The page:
“The light switch just turns on and off, and I generally just go with it,” he said.
Mr. Kulik has been going with it for decades. After many years in Boston working in marketing, cable television and producing a local baseball show in English, he pitched the Red Sox on a Spanish language radio broadcast to appeal to the city’s growing Latino community.
In 2001, he established a broadcast company called the Spanish Béisbol Network, initially thinking he would only serve as a producer, but eventually transitioning into an on-air role.
He earned his nickname in 2003, when he pointed out that Sammy Sosa, a Dominican and a star hitter for the Chicago Cubs, was cheating when he was caught using a corked bat. That’s when the other announcer, defending Mr. Sosa, jokingly called him Gringo Malo.
Two years later, Mr. Kulik moved to Philadelphia, where he now not only calls the games, but also buys the Spanish language radio rights from the Phillies and procures advertisers and airtime for all 162 regular-season games.
Over the years, Mr. Kulik said, he has leaned on his broadcast partners for help cleaning up his calls. “Oscar comes in,” he said, and “gives the purest Spanish explanation of what just happened.”
Mr. Budejen, who is from Venezuela and joined Mr. Kulik in 2021, said both men understand and respect their roles. “The objective is that it’s the Phillies in Spanish,’’ he said. “But we use Spanglish because of the dynamic that exists in the group. And when it’s needed to do the translation, I translate. I have no problem with that.”
Robert Brooks, the Phillies’ manager of broadcasting since before Kulik’s arrival, said he used to get phone calls from people complaining about the way Mr. Kulik spoke Spanish. He would explain that it was Mr. Kulik’s idea to establish the Spanish radio network and there wouldn’t be a Spanish broadcast without him.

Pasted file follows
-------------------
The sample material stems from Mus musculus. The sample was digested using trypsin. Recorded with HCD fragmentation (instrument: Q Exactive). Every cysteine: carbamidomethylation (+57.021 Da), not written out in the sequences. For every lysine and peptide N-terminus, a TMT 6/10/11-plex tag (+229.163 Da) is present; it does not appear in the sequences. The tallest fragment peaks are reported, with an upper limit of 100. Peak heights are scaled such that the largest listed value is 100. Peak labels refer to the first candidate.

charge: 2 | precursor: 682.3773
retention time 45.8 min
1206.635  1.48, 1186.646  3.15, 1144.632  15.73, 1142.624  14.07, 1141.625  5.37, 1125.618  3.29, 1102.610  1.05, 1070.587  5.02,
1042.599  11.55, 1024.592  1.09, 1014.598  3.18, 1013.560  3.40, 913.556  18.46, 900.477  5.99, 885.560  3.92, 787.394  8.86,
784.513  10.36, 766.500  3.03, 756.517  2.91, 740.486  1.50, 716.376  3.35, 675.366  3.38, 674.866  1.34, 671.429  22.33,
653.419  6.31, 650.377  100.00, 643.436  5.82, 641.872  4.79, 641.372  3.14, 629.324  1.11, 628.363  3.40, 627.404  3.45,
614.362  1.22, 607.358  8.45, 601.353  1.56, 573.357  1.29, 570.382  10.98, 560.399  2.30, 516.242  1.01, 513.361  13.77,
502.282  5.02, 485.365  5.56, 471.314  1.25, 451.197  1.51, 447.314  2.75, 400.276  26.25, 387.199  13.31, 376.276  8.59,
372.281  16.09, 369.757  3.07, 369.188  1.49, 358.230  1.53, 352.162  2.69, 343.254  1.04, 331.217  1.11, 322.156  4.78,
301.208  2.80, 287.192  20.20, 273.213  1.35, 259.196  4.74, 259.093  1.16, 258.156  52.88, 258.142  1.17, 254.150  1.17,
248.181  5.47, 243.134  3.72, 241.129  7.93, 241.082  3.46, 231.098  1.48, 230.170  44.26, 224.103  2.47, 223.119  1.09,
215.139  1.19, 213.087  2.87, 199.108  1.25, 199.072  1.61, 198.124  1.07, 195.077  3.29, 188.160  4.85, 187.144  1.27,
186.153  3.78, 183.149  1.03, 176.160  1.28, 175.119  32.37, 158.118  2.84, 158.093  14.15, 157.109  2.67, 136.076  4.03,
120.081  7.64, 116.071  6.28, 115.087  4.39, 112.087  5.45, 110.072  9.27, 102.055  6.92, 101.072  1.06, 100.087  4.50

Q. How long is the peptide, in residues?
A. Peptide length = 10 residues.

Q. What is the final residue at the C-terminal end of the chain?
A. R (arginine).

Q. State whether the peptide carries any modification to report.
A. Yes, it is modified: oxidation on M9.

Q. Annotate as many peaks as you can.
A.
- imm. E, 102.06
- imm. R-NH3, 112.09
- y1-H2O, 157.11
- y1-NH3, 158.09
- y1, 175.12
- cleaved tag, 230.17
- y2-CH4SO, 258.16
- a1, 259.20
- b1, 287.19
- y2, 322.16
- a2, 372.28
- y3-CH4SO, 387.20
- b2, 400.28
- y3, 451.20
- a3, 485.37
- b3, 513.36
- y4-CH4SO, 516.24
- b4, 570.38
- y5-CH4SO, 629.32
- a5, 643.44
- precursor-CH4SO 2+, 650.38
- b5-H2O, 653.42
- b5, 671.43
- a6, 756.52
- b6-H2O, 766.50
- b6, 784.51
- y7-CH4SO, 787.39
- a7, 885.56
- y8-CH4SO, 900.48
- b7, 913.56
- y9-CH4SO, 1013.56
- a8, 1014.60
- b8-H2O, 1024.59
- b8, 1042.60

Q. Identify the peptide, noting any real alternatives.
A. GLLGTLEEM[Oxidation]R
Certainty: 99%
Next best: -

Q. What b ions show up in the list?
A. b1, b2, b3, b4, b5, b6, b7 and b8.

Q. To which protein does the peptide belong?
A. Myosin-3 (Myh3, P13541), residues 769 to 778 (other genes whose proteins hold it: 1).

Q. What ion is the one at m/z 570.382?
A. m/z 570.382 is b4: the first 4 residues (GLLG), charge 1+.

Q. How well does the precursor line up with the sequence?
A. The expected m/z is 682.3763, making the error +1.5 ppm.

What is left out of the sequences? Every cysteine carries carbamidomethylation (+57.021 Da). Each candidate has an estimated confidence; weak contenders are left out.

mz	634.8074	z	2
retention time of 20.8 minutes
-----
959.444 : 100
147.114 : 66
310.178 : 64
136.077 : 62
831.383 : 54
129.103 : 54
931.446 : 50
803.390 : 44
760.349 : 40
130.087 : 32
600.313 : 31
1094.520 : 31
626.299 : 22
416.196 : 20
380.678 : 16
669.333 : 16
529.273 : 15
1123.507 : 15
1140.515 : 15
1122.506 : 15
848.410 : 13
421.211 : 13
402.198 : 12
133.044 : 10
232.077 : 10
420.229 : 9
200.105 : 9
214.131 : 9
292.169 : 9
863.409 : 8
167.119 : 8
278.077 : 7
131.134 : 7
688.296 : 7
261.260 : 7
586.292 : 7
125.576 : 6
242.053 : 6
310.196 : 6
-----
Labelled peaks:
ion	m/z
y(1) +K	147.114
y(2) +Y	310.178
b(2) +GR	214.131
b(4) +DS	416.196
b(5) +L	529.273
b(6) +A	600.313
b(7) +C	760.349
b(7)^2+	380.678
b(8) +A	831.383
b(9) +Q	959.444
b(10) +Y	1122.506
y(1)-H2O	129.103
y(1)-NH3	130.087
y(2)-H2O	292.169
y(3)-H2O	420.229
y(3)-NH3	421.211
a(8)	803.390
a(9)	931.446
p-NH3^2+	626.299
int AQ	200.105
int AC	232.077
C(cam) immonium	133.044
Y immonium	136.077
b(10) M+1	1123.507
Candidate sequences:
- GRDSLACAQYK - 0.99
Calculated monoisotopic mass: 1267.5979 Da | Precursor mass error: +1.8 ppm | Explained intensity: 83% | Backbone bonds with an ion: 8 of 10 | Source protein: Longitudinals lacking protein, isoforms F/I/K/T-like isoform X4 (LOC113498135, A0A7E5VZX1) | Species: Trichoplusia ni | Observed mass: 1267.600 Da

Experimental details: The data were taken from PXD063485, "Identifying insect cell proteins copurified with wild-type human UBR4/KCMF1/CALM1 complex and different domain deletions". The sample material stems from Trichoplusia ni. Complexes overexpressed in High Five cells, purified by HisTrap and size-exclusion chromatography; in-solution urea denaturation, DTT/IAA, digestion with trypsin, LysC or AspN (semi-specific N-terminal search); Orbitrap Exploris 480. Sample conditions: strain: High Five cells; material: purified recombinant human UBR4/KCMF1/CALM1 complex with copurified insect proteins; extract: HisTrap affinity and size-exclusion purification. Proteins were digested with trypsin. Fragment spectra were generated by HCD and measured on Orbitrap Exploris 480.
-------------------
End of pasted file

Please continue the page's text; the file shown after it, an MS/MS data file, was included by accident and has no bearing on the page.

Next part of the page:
“He’s giving them what they want, even if it’s not the way they want it,” Mr. Brooks continued. “I appreciate the fact that he stumbles through it, and when you’re speaking Spanglish to Spanish speakers, every once in a while you’re going to get dinged and you’ve got to be able to roll with that, and he’s good with it.”
Some listeners said they enjoyed Mr. Kulik’s broadcasts and his attempts to chronicle games in his less-than-perfect Spanish.
“I love that someone who has such difficulties speaking Spanish accepts the challenge to teach people about baseball speaking how he can,” said Gustavo Beitler, who listens from Uruguay and became a Phillies fan because of a cousin who lives in the United States. “For him, it would be easier to broadcast a game just in English. So it takes effort to do this.’’
Martin Altuve, a listener in Venezuela, said “it wasn’t ideal” to use English or Spanglish on a Spanish language broadcast beyond baseball terminology but “it’s accepted.”
“Here in Venezuela, I’m not speaking Spanglish where a lot of people don’t speak English,” he said. “But at the baseball level, and with friends who understand what I’m saying, sure I use it. I say ‘leadoff’ and ‘closer.’”
Jose Tolentino, a Mexican and a former Spanish language broadcaster for the Los Angeles Angels, said a baseball program is entertainment, not an English or Spanish class.
“People want to be sitting down in their living room with a guy that knows the game,” he said. “If Spanglish is your language, there’s a market and there’s a certain comfort. Yeah, some people aren’t going to understand some parts and some people aren’t going to understand the others.”
Mr. Tolentino continued, “I’m very proud that I speak very good Spanish. My dad would kill me if I didn’t speak good Spanish. But baseball is American. You can say ‘jonrón’ and ‘cuadrangular.’”